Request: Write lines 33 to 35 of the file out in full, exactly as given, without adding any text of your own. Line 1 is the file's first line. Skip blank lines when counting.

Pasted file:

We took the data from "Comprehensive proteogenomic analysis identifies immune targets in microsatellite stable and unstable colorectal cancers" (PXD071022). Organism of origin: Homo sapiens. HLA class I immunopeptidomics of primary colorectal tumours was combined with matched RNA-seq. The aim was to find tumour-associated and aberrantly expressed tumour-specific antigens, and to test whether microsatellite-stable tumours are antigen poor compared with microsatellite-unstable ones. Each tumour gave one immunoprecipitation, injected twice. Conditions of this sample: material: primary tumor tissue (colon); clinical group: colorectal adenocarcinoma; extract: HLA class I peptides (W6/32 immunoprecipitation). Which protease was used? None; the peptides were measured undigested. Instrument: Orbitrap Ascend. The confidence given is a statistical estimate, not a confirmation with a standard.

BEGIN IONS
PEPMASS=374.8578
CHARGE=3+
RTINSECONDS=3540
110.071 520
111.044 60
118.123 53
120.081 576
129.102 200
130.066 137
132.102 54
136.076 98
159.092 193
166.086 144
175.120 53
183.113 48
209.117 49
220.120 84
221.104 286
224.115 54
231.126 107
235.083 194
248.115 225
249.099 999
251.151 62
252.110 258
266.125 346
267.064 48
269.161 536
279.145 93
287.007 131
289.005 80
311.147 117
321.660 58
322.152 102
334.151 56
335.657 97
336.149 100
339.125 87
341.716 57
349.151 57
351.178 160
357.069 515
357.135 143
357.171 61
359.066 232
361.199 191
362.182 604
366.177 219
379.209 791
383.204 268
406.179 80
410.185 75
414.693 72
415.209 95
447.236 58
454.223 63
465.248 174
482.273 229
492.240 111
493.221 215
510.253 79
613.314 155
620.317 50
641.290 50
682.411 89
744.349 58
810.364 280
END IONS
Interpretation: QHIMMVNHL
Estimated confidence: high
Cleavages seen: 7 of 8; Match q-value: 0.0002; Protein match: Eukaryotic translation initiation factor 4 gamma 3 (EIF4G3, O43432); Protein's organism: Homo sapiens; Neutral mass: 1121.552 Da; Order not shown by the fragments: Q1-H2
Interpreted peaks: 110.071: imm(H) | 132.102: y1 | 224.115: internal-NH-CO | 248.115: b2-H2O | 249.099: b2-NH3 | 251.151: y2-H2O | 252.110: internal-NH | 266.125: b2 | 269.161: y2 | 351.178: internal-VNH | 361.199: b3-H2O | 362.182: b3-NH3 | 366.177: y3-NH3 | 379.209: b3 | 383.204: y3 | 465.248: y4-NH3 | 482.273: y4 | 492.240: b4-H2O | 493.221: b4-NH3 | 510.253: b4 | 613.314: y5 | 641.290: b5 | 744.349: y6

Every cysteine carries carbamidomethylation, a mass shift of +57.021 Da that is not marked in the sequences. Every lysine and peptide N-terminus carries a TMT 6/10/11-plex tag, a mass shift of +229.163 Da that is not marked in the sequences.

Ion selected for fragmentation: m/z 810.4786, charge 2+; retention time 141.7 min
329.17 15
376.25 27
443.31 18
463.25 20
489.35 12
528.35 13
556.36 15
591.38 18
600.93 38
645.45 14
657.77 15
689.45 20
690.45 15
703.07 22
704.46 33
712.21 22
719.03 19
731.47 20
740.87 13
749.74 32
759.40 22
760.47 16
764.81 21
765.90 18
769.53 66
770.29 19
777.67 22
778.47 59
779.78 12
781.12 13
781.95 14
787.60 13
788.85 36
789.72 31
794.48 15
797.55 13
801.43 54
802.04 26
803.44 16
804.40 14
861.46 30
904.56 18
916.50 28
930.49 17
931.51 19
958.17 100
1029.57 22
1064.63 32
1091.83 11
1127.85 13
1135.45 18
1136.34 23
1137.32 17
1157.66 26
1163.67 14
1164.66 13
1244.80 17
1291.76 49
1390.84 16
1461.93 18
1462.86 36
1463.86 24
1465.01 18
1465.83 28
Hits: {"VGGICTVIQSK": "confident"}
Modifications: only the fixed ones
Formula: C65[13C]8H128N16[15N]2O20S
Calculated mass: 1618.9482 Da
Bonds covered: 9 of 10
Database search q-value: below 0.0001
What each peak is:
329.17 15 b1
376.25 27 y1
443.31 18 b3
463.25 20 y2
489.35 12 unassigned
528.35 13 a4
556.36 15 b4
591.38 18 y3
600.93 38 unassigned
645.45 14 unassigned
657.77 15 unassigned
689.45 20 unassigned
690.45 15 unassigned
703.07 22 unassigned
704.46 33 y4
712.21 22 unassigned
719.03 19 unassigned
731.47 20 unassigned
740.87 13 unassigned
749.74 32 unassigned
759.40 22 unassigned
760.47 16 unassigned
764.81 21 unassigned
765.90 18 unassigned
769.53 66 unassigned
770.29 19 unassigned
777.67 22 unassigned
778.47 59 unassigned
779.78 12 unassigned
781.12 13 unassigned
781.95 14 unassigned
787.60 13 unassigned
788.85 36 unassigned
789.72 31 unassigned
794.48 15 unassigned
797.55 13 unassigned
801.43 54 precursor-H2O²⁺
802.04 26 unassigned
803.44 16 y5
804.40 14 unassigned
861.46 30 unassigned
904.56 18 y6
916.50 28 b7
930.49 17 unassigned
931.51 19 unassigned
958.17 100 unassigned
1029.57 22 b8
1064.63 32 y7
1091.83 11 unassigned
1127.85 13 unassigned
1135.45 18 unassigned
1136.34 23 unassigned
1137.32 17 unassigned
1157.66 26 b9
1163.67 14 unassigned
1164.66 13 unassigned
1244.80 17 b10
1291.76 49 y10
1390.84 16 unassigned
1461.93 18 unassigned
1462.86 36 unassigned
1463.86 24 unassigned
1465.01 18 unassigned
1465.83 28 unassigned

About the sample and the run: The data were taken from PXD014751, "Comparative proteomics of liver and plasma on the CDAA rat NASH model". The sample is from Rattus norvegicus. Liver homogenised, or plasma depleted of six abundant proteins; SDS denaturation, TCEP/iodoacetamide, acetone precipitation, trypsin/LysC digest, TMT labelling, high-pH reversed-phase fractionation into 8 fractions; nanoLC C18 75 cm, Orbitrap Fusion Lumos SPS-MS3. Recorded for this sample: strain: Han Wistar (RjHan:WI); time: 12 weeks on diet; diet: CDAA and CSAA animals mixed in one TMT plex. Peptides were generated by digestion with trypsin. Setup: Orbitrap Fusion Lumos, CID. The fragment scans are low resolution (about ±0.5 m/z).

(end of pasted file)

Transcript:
289.005 80
311.147 117
321.660 58